Introducing Paul Kalkbrenner

Ach Paule.
Born in Leipzig Germany, but grew up in pre- and post-wall-fall Berlin, in the Friedrichshain-Kreuzberg district of the east, an area well known for it’s subcultures, art, fashion, and nightlife. In Europe, he is a shining and reliable beacon of hope in a genre becoming more famous for it’s Guetta’s and Avicii’s. Indeed, never before has a Minimal/Tech-House/Deep-House DJ received this much acclaim  In his home country of Germany, Kalkbrenner made waves with his album “Self” released in 2004. Much of the 90s were his hustle in the new German (see: Berlin) electronic scene being a regular DJ at the famous, dark, post-communism scenes at clubs like Tresor and E-Werk, deep within Krezberg’s cultural center. Joining BPitch Control (Berlin’s darling Ellen Allien’s label, you may have heard of a certain Apparat now being that labels hottest thing.) launched his success with “Self.”

Four years later, filled with more superb singles and phenomenal remixes, Paul Kalkbrenner would not only create the soundtrack but also act in what is arguable one of the top German films not just in this century, but in history, Berlin Calling. A film about a DJ who suffers a mental, drug endued breakdown hours before his album release. I hate spoilers, and despise trailers even more so I shall stop talking about there, and urge you to watch it for yourself.
The “Berlin Calling” album would launch his success all over Europe  It was an album meant to capture the essence of new Germany  new Berlin  The hustle and bustle of a city fighting against animosity  experiencing daily change, and a mixing bowl of all kinds of cultures, sights, atmosphere’s and sounds, along with the typical big European metropolitan repetitious city essence, tied in with typical German, essentially Berliner house music.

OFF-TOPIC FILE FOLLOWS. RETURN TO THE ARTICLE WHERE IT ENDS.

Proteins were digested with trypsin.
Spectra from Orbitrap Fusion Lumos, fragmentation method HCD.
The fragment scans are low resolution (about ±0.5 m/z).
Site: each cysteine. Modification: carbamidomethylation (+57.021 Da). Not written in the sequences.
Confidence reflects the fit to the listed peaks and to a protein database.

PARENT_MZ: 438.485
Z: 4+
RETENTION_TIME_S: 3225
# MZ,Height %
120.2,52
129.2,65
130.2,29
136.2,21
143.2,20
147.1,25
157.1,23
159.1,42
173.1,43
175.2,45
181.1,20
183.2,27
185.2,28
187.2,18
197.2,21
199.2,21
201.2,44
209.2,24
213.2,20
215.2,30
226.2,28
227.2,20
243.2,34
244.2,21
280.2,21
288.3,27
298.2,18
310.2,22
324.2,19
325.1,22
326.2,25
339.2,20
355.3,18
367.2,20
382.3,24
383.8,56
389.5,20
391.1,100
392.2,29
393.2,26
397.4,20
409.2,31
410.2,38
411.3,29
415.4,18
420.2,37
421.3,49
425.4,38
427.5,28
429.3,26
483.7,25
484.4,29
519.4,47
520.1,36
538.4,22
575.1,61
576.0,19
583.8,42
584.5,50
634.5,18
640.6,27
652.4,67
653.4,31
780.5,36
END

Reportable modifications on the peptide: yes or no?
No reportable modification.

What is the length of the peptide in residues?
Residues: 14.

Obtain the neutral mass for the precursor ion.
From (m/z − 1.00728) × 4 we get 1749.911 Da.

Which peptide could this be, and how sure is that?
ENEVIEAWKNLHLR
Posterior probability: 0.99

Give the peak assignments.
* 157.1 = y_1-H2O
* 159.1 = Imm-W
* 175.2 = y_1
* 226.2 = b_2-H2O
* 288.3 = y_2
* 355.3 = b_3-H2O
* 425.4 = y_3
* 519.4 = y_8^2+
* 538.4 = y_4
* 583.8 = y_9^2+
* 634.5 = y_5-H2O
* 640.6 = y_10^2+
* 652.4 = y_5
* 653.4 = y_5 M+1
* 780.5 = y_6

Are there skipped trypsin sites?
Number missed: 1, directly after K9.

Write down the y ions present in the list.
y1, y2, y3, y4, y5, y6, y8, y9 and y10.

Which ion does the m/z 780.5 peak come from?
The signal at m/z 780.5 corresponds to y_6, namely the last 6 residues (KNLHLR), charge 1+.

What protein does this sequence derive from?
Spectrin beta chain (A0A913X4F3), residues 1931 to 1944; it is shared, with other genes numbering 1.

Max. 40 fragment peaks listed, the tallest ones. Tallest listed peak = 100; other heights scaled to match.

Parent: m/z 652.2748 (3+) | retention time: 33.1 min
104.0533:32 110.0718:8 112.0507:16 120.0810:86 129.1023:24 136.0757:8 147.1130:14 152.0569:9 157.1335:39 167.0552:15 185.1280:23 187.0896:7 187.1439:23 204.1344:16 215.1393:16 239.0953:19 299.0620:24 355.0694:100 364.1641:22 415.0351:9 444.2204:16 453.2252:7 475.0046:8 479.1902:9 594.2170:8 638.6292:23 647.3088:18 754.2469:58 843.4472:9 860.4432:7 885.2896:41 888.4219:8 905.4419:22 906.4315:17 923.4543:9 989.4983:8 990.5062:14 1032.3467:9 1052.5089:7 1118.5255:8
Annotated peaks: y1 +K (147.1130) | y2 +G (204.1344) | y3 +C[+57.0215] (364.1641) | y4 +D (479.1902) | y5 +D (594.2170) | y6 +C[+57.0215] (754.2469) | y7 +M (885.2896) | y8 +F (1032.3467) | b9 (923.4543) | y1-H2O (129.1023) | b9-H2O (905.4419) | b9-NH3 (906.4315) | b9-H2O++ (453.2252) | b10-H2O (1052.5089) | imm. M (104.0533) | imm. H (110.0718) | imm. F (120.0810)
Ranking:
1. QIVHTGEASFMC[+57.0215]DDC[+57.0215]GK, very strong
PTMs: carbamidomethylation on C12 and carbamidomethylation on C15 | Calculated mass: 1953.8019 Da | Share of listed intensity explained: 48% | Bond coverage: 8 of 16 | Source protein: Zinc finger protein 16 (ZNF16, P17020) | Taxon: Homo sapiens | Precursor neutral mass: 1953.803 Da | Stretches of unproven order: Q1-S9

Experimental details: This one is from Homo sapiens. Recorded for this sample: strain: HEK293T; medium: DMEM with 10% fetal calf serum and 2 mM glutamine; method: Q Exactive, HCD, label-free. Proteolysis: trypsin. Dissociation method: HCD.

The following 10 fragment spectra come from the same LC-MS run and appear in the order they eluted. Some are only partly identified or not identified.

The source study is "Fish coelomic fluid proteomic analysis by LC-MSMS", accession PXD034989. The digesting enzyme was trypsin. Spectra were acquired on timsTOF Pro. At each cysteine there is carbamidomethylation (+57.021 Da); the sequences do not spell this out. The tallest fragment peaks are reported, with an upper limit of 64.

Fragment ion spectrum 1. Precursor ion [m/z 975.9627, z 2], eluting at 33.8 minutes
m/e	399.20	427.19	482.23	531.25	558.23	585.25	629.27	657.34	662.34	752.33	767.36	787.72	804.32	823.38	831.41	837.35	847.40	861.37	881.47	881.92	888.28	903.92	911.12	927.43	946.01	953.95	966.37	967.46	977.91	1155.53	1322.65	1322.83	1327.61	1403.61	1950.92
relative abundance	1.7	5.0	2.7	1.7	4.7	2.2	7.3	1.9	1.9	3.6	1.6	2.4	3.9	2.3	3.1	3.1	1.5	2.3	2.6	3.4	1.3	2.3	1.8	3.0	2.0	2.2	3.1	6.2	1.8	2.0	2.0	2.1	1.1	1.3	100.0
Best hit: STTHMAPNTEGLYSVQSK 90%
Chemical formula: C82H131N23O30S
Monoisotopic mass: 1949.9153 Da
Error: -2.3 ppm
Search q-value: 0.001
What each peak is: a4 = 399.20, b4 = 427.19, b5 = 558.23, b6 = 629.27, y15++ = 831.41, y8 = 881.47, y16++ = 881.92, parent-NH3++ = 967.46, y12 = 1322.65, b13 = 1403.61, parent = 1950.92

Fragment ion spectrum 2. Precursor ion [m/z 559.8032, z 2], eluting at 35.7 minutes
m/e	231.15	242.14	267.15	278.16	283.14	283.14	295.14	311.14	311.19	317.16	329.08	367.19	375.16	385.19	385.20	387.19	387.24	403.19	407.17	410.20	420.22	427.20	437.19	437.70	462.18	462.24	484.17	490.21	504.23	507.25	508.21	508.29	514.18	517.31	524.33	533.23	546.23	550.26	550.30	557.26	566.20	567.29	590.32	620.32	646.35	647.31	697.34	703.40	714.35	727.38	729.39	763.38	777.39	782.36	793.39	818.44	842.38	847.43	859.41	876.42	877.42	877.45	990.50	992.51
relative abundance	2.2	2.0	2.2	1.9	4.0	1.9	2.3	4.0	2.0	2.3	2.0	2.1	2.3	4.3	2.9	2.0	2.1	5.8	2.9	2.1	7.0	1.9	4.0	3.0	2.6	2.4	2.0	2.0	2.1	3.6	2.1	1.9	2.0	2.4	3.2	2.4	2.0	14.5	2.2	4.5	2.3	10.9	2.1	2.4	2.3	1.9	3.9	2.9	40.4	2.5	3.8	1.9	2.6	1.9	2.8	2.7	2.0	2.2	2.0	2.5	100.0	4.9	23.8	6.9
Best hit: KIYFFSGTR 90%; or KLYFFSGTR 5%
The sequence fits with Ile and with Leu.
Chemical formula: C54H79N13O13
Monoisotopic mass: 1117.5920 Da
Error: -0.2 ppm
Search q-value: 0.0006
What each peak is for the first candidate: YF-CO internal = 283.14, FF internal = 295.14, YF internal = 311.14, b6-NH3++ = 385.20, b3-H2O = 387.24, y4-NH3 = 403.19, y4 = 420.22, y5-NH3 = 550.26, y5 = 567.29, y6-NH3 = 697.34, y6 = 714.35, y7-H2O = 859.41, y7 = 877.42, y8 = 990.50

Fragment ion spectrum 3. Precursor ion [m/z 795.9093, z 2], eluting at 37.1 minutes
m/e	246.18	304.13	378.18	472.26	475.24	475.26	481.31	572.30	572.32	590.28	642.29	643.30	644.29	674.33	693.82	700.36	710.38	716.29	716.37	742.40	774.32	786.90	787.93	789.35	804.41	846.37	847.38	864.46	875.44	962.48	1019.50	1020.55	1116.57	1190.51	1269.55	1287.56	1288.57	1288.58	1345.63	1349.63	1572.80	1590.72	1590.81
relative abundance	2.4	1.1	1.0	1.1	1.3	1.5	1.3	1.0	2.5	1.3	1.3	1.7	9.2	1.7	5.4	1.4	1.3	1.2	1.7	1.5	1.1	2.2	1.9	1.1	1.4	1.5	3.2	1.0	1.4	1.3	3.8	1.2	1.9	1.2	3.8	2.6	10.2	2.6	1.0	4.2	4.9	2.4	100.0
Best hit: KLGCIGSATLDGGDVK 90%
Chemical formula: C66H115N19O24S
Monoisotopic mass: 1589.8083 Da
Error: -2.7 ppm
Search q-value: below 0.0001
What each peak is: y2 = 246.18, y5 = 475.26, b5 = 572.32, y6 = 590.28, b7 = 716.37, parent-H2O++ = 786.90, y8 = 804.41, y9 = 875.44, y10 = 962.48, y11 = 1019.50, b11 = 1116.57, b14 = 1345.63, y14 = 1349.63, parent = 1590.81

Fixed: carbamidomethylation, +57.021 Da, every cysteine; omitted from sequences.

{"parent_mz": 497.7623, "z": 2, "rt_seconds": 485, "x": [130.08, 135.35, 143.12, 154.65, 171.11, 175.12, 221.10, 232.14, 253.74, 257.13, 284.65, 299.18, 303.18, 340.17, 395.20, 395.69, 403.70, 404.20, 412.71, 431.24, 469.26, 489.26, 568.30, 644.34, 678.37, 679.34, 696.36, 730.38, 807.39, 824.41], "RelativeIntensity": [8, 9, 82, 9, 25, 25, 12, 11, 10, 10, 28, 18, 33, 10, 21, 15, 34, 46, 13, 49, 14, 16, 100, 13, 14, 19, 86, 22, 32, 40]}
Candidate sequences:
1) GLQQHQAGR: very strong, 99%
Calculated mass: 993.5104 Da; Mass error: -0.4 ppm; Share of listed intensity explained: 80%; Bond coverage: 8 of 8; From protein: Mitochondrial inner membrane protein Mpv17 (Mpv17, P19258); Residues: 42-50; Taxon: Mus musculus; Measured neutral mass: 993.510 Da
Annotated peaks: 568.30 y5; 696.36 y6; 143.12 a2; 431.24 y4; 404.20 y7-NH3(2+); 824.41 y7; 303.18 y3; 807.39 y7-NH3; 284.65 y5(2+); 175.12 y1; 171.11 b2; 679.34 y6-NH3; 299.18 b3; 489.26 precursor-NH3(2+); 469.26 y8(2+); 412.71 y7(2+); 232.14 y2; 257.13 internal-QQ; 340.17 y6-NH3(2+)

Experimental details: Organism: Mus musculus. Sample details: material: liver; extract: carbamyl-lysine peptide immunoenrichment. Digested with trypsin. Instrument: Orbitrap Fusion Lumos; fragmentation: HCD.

The album was a sleeper hit, not charting high, but, eventually one of the most well known albums in the months following CD and Movie release. Paul was no longer playing small clubs. Stadiums were to be filled!

“Icke Wider” (“Me Again” phonetically typed in the berlin accent) was released Wieder was released last year, an album with a sense of experimentation, but a very big laid back vibe as well.

However, the delay between one album to the next would be short this time, with his next album to be released this Saturday in Germany, Monday everywhere else. “Guten Tag” is upon us. (“Good day” or “hello” or “have a good day.”) Judging from the released single already, live recordings of two other tracks played by Kalkbrenner, and an album preview, it would appear release day is bound to be one. The album appears to return to his basics, his original, recognizable sound. Thumping bass drums, playful synths, perfect progression, and a ton of tracks that completely catch you off guard at how unique they are.
I’ll be sure to review that album next week, but today, i’ll share with you a couple Paul Kalkbrenner favourites, to entice you to be just as excited as I am for release day.

“Sky And Sand” (From Berlin Calling [2008]) [SPOILER ALERT: the music video is clips from the movie.]

Here is the Album Stream for Berlin Calling. Every song is phenomenal, but if pushed, I would reccomend tracks #1, #2, #3, (#4), #5, #6, #8, #11, #13,!/album/Berlin+Calling+OST+CD/3651545

Here is the Album Stream for Icke Wider. I’d reccomend #2, #5, #8, #9 & #10!/album/Icke+Wieder/6300659

2raumwohnung – “Wir Werden Sehen” (Paul Kalkbrenner Remix)

Moby – “Wait For Me” (Paul Kalkbrenner Remix

Dockyard (off of “Self” [2004])

“Press On” (off of “Self” [2004])

– Nick


Acoustic “Bloody Poetry” – Grieves

As we wait for Grieves and Budo’s newest album to be released, the Colorado/Seattle MC joins warped tour friend Jonathan Olivares for a mellow, relaxing rendition of his song “Bloody Poetry” off Together/Apart. Grieves silky voice and darker style brings a fresh remix to the acoustic guitar based remix. Check it out for yourself below and peak the FREE DL on soundcloud for your listening pleasure.

ORIGINAL “Bloody Poetry” from Together/Apart

No news on Grieves & Budo’s new album release date, but the thing we do know about it is that it’s gonna be DOPE. Budo has a real unique production style that fits Grieves eerie rhyming style. LISTEN, DOWNLOAD and get ready for the next solid release on the one and only RYHMESAYERS ENT.


Celsius (and the rising, new wave of underground UK garage.)

I love garage. Anyone who does will have their little speech along the lines of “oh yeah man, back in 90s man, UK garage was mint! Heyday, prime of it’s time, the absolute peak, the best” and so on and so forth. And dammit it’s true! Even I’ll attest to that. It had soul. It was R&Bs cousin that in any other situation would not get along well together. It was the music everyone liked. It was versatile, being a mix of a variety of sounds similar to the very mix-bag like-ness of the city it’s attributed with, London. It was reliable. “IT WAS THE BEST MAN!” I could list a number of artists, but save that for a “totes throwback blog” day.